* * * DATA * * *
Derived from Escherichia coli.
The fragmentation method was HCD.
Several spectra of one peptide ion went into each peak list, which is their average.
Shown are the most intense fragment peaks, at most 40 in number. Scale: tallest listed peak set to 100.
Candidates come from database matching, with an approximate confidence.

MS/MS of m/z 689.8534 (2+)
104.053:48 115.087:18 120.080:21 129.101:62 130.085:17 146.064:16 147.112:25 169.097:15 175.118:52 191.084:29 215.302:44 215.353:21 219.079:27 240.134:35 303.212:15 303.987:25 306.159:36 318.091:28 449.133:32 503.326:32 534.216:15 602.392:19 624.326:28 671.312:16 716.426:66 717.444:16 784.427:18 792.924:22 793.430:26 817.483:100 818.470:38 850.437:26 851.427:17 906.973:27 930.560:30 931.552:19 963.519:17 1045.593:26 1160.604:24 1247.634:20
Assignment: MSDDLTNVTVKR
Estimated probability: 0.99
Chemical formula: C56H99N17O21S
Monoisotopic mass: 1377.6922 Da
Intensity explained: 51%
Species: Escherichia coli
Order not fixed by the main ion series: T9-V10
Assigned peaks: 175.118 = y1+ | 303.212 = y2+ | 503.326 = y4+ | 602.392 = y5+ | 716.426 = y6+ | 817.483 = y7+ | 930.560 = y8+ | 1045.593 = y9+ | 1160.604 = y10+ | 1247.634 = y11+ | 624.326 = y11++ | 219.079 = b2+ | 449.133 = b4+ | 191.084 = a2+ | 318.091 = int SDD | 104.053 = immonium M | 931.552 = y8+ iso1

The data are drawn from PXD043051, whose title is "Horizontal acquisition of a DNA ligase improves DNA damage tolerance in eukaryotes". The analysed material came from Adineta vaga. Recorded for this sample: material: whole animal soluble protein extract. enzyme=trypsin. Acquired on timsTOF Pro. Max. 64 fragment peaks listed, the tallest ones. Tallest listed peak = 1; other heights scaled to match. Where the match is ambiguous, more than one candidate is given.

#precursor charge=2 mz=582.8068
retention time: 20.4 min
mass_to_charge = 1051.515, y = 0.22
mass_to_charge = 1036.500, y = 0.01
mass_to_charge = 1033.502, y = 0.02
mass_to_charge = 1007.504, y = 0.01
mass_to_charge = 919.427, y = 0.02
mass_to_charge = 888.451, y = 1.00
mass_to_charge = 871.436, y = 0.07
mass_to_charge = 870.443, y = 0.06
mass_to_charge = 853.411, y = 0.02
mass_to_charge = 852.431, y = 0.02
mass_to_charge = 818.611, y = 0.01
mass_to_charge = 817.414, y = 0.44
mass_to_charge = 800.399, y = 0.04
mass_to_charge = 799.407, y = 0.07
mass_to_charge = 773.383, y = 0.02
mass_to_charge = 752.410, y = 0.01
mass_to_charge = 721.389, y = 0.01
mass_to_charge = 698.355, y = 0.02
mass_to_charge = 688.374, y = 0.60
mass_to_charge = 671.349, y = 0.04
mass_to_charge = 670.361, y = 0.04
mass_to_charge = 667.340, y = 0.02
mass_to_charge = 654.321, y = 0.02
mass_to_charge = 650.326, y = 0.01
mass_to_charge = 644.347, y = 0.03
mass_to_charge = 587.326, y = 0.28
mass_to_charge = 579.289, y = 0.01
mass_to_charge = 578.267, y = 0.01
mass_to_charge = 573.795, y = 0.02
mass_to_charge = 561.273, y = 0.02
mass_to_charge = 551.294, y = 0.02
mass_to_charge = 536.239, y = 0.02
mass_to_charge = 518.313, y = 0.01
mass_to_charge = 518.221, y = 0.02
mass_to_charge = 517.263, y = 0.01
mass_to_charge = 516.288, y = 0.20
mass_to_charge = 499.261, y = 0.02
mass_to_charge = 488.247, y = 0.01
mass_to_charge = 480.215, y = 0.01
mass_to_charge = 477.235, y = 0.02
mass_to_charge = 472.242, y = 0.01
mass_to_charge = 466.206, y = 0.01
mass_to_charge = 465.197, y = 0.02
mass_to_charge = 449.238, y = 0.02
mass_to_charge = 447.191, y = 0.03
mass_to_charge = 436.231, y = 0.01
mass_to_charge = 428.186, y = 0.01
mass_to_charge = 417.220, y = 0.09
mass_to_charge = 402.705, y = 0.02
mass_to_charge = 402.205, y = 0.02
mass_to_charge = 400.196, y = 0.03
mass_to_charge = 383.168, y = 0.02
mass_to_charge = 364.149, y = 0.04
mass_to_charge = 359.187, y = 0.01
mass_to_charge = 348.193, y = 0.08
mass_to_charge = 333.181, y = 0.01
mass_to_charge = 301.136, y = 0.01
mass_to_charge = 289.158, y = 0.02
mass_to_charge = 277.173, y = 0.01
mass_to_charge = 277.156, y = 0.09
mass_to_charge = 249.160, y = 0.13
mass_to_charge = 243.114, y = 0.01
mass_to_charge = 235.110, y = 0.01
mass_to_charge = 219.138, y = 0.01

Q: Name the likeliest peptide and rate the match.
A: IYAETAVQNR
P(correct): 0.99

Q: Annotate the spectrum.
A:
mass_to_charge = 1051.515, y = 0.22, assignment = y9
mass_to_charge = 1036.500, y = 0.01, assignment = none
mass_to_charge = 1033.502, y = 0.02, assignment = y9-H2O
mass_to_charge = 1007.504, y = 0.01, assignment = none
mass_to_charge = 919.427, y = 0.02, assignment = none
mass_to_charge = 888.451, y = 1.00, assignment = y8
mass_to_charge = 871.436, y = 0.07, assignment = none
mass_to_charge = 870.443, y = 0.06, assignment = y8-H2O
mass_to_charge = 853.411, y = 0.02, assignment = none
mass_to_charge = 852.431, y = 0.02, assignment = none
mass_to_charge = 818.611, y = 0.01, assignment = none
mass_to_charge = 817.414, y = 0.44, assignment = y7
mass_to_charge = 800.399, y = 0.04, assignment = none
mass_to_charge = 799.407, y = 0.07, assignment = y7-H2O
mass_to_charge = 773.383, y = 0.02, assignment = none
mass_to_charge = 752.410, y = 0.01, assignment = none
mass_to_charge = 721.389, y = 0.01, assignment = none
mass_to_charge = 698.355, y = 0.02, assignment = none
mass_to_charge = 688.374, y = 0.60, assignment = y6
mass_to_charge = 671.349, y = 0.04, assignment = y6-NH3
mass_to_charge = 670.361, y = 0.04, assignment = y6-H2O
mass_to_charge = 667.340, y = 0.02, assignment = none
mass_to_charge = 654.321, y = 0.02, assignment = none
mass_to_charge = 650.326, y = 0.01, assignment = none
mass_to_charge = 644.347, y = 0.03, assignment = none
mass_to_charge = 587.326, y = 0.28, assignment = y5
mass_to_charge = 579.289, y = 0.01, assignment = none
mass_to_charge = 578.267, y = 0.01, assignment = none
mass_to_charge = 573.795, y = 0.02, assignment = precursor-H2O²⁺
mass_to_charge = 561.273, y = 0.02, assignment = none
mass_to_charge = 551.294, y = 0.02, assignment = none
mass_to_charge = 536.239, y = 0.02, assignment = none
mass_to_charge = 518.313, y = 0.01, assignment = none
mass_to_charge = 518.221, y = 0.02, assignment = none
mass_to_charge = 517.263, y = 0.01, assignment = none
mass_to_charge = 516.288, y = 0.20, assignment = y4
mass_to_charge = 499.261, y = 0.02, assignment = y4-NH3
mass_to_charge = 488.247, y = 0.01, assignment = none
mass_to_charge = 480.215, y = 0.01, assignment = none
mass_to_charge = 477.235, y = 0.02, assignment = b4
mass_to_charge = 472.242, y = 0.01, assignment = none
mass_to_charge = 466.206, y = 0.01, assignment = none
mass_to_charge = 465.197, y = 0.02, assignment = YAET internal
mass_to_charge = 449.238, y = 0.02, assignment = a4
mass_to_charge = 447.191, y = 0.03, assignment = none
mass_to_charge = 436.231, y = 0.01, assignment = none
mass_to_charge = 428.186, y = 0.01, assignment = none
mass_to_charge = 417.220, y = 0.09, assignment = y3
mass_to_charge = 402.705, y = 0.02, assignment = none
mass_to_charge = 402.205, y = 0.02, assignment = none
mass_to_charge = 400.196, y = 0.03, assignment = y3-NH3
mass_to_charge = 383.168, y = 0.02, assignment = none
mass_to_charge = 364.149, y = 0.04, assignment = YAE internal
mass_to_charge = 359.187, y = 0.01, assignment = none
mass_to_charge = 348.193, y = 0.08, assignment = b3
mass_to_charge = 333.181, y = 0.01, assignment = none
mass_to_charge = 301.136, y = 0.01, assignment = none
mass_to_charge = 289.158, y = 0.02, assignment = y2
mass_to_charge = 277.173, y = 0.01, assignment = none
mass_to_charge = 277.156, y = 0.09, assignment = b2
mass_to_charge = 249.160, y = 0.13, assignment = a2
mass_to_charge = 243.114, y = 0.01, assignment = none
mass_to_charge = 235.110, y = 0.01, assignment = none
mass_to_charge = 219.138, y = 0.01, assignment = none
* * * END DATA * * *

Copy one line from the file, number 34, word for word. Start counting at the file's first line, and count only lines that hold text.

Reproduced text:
mass_to_charge = 752.410, y = 0.01